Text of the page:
Homeschooling Special Needs Children : You’ve Got This!

April 15, 2020

For parents of special needs children, the sudden shift to virtual learning has been more than inconvenient. While most students logged on to virtual lessons with their peers, some with more apprehension than others, students with special needs have faced unique struggles and parents of these children can feel overwhelmed and unprepared.

As any parent of a special needs child can attest to, quality education requires a team effort. Often this team includes everything from physical and occupational therapists to nurses and classroom aides – along with an array of equipment and tools. How are you expected to suddenly wear the hats of so many trained professionals?

For many, the answer lies in the resiliency you’ve developed over the years of raising your kids. Parents of special needs children are all too familiar with riding out the ups and downs of diverse disorders. From suddenly becoming an expert on something you’ve never heard of before to developing a backbone stronger than any trial lawyer, special needs parents have seemingly superhero reserves of grit.

Tap into that grit and remember a few key facts.

Homeschooling is Temporary

Homeschooling during this trying time isn’t actually “school.” You are not actually your child’s teacher, physical therapist, or speech therapist. This is a temporary situation that you and your child are working to make the best of. Your kids will be less focused. They will have less access to the critical supports they need. There will be progress they simply won’t be able to make. Educators and experts want to reassure you that this is perfectly fine.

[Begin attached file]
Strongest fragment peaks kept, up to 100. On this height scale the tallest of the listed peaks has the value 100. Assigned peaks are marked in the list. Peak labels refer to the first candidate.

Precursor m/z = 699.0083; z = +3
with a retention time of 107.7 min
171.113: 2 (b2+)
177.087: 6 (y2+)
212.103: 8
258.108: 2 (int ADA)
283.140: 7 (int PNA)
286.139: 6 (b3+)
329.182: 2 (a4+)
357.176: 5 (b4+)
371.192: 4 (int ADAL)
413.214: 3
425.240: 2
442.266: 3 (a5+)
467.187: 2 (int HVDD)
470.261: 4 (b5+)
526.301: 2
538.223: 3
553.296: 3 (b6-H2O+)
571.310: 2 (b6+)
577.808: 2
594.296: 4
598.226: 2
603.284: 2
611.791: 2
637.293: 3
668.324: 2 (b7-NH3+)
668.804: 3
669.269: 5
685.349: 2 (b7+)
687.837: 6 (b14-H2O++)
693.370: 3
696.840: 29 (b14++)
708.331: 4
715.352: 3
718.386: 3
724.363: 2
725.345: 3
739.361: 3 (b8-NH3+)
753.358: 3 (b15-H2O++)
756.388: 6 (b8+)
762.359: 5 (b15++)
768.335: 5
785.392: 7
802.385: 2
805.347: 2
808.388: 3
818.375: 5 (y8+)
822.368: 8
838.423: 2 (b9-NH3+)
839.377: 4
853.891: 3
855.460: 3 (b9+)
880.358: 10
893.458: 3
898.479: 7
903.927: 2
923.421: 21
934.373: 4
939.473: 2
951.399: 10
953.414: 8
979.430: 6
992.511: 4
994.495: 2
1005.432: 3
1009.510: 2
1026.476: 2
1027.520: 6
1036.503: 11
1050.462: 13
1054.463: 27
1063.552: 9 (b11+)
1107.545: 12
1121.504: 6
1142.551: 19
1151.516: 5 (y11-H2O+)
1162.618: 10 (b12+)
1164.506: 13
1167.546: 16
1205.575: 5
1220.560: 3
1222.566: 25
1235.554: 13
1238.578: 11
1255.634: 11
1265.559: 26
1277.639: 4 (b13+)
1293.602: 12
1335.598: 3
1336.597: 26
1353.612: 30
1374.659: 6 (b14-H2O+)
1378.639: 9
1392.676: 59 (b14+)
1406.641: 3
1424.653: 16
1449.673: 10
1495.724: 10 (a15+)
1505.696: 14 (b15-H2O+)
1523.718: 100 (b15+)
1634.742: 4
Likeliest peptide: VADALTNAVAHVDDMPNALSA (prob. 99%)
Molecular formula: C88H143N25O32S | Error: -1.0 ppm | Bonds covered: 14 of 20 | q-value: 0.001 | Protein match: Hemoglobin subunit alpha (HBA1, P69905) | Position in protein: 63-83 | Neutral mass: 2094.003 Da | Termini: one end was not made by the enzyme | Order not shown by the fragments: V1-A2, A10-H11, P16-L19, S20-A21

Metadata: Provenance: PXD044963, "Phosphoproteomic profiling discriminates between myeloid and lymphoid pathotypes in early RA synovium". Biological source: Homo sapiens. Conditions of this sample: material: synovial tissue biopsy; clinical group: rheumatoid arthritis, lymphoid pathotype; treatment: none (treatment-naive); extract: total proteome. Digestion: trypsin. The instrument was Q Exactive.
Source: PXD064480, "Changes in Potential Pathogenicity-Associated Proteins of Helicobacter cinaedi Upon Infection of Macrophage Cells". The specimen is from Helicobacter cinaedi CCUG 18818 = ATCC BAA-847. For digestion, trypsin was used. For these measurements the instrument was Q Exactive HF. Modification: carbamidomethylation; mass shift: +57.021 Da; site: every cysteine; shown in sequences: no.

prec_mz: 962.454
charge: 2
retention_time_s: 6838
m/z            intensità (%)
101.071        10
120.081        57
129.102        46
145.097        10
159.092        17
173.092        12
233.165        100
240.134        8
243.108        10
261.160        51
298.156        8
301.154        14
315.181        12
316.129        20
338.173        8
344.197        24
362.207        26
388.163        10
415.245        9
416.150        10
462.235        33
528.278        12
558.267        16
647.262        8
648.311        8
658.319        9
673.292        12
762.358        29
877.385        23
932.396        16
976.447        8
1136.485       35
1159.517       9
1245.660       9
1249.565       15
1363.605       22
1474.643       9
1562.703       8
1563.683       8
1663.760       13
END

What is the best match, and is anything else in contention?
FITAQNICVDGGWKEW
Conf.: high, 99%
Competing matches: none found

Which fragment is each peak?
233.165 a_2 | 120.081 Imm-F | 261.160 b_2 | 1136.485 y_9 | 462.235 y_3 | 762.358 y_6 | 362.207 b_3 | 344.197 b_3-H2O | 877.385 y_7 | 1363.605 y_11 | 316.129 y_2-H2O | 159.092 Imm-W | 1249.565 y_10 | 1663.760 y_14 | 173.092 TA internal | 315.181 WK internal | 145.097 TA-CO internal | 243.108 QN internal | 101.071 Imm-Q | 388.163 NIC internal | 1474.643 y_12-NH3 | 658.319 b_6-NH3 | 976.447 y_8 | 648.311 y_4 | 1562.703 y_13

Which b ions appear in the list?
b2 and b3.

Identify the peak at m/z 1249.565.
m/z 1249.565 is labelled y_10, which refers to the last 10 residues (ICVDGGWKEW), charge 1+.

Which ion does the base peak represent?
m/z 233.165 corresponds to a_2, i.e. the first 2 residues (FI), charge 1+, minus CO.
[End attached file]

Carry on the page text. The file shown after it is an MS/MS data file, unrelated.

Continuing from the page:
Kids Thrive in the Driver’s Seat

Yes, many schools and districts have sent home work that requires completion. Your child doesn’t get much of a say in this. But, the more opportunities you give your child to make decisions, the more success you both will experience. Whether it’s allowing them to dictate the schedule, offering the ability to say they need a break whenever it’s needed, or allowing them to come up with their own list of things they want to learn; putting your child in the driver’s seat whenever possible inspires a sense of ownership of their own learning and confidence in their ability to contribute.

Plan, Plan, and Then Plan Some More

All children thrive on schedules but this is even more true with special needs children. They’re coming from an environment where their days are planned down to the minute. This provides a sense of emotional security for children who often struggle to feel like they’re in control of their bodies and brains. Involve your child in the process of creating the schedule and then hang it somewhere they can review it daily.

Still struggling? Reach out to your child’s teacher. They are often a wealth of emotional support and actionable suggestions.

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